Dr. Andreas Heinrich Bio
Andreas Heinrich leads a research team at IBM's Almaden Research Center focused on exploring atomic-scale structures for possible applications in computation and datastorage. In January 2012 Heinrich and his team presented the worldaEuroTMs smallest magnetic data storage elements consisting of only 12 magnetic atoms. The work was published in the highest ranking scientific journal, Science, and widely reported in the media, including the New York Times. This work was based on a long-term research effort in HeinrichaEuroTMs team that started with the exploration of the magnetic properties of individual magnetic atoms on surfaces over ten years ago, highlighting IBMaEuroTMs commitment to long-term, exploratory research. Heinrich regularly gives invited lectures and seminars, including plenary lectures at leading international conferences. His main interest is in the exploration of the exciting world of atoms and structures built with atomic-scale precision and in educating the public on the amazing world of nanoscience. Heinrich is both a scientist and an engineer with a keen interest in advancing the experimental capabilities of state-of-the-art research tools. He and his team recently improved the time resolution of scanning tunneling microscopes aEuro" the mot advanced tool for atomic-scale studies on surfaces aEuro" by a factor of 1 million, another breakthrough paper published in Science in 2010. HeinrichaEuroTMs longer-term interest lies in the emerging field of quantum computation, where he hopes to demonstrate the use of single magnetic atoms on surfaces as qubits. Quantum computation has the potential to vastly improve computational performances of computers by taking advantage of the intriguing world of quantum mechanics that governs the properties of atoms. A native of Germany, Heinrich received his PhD in 1998 from the University of Goettingen in Germany and joined IBM in the same year as a postdoc in Dr. Donald EigleraEuroTMs team. Eigler is world-renowned for being the first person to reproducibly move individual atoms on surfaces, a tradition carried on proudly in HeinrichaEuroTMs research efforts.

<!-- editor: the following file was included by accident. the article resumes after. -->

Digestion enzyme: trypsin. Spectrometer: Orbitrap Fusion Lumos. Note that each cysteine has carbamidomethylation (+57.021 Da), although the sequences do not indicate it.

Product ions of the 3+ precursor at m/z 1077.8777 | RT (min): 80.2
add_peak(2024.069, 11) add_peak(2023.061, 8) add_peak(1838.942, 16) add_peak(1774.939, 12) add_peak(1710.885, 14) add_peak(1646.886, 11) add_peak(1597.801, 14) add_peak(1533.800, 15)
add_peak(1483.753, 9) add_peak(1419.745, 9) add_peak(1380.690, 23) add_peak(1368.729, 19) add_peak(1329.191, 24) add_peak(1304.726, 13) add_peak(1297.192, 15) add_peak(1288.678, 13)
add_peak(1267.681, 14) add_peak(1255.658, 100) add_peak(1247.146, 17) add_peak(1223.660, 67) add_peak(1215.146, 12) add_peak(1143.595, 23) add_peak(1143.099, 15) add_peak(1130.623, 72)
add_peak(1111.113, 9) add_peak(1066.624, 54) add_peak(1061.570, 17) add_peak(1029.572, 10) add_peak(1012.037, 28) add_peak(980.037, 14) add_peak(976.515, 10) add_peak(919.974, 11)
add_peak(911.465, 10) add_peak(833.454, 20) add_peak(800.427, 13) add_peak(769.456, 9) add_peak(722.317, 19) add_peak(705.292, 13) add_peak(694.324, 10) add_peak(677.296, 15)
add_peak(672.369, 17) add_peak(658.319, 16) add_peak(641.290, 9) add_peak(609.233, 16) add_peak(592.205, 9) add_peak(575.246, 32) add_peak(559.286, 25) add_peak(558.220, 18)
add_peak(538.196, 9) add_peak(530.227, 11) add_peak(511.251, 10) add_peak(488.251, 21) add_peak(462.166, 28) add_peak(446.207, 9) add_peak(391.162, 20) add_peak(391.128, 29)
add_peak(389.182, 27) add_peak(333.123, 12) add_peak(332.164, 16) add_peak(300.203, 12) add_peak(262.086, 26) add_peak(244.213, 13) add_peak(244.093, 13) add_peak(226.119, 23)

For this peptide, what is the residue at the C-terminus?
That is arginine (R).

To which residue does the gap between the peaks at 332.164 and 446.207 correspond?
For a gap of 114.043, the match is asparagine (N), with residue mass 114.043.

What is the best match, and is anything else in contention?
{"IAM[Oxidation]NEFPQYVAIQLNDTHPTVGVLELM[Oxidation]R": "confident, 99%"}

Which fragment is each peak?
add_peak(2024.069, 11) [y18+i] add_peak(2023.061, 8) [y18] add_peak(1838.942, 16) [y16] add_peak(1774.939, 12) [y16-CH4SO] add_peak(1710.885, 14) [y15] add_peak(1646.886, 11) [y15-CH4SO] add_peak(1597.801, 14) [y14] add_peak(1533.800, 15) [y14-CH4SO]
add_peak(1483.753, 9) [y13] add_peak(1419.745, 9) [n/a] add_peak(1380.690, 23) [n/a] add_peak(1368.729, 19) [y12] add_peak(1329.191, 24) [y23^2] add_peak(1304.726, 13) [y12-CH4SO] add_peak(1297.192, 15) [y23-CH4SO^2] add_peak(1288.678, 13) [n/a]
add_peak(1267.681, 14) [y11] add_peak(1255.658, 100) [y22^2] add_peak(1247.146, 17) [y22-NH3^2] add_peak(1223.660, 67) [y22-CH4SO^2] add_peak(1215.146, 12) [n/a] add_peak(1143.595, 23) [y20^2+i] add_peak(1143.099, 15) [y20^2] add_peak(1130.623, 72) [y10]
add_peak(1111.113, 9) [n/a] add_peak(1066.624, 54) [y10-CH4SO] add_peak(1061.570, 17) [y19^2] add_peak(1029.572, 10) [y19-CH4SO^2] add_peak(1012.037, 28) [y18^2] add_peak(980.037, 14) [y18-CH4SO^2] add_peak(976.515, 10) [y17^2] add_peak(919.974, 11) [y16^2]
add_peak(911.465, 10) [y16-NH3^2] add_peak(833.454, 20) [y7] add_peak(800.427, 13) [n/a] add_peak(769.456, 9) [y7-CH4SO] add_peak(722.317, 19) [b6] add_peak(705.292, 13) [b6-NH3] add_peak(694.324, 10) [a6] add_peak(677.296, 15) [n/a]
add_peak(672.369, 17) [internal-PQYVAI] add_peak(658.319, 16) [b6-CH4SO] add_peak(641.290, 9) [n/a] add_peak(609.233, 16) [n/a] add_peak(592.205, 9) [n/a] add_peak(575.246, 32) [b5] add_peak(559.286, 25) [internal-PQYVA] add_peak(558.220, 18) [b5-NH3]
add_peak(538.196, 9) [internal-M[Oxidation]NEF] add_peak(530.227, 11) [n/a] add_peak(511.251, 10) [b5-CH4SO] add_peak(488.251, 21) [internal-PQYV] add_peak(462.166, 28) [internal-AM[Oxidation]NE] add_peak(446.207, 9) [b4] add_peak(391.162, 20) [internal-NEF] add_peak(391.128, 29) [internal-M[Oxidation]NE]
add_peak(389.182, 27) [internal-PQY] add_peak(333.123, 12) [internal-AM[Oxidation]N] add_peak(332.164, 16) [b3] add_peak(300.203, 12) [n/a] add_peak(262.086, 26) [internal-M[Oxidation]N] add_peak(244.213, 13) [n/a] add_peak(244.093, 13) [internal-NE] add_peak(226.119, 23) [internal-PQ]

Host: Himpsel
Poster: http://www.physics.wisc.edu/twap/posters/2012/2308.pdf
Video: http://www.physics.wisc.edu/vod/2012/03/23.html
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"This Week at Physics" poster: http://www.physics.wisc.edu/twap/posters/2012/2012-03-19.pdf